By Mark E. Smith

Many couples face adversity. Some come together, while others fall apart. What foremost trait keeps couples together while facing among life’s toughest of times?

I recently worked an Abilities Expo, a consumer trade show for all products related to disability. During the expo, I met countless couples where one partner had experienced a life-changing illness or accident. It was the perfect opportunity to ask, What’s been the single biggest relationship key that’s helped you move through this as a couple?

The answer that most gave surprised me when it probably shouldn’t have: humor. Over and over again, couples told me that shared humor made the toughest situations bearable. And, they nailed it, knowing what all of us should know.

In fact, there are scientific reasons why humor and laughter enhance our relationships. Humor is an intrinsic “mood lifter.” When we smile or laugh, it releases endorphins, the “feel good” chemicals in our brain. In a way, we get a little high when we smile or laugh, so it dramatically points our perception toward the positive, even in the bleakest situations. Therefore, when in a relationship, humor makes uncomfortable situations comfortable and breaks us out of daunting thoughts. If there’s a surefire way to direct a moment or mood as a couple, humor is it.

There is a caveat, however. It’s vital that both people share the humor. There’s no room for jaded or cynical humor. If one person finds humor in a situation and the other doesn’t, it will only make a situation worse. Two people laughing is a shared connection; one person laughing is angering to the other. We must laugh together, not apart.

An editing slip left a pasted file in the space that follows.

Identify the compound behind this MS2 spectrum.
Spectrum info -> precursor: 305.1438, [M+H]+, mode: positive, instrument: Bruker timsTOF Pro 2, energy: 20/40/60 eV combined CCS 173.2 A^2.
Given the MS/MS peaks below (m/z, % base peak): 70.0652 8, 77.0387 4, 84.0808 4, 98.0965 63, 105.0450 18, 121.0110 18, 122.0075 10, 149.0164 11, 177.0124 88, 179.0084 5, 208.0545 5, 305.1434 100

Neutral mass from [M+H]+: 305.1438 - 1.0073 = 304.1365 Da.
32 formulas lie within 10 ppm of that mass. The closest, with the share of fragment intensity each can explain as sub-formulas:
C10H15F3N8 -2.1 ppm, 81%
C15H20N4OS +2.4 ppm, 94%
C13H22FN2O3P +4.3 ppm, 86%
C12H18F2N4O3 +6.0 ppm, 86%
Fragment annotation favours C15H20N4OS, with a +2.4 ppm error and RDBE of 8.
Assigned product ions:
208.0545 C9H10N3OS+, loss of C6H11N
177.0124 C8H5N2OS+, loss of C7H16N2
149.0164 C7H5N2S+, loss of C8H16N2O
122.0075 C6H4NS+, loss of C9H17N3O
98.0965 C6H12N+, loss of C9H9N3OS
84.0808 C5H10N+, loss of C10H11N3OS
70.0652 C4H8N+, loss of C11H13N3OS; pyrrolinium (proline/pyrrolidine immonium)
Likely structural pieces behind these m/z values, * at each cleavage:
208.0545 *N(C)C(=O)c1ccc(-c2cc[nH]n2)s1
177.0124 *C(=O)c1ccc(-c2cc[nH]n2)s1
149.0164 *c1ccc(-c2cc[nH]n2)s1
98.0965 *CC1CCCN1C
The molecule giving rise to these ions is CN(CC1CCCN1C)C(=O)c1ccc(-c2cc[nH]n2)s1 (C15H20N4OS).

I met a couple at the show, where the husband is living with ALS. The wife told me, “We can laugh together and cry together. If you can laugh together, you can cry together. But, it’s a lot more fun to laugh together….”

Life and relationships aren’t easy – especially when adversity comes our way. However, among the best tools we can have is humor. If we can laugh amidst a situation, we can address and cope with it. After all, the couple who laughs together stays together.

Comments
  1. Alex Squire says:

    I agree! It’s much better to laugh in the face of adversity 🙂

  2. JANE HOGAN says:

    Spot on, Mark! When I was first dxd with M.S. we learned that the best approach to my frequent falls was to find the humor in them. When hubby would walk in and find me on the floor his first question was, “What are you doing down there?” What he mostly meant was are you ok? It was always fun to come up with the perfect reason, ie: finding a spot that needed to be removed, or that I just needed to stretch out for a while.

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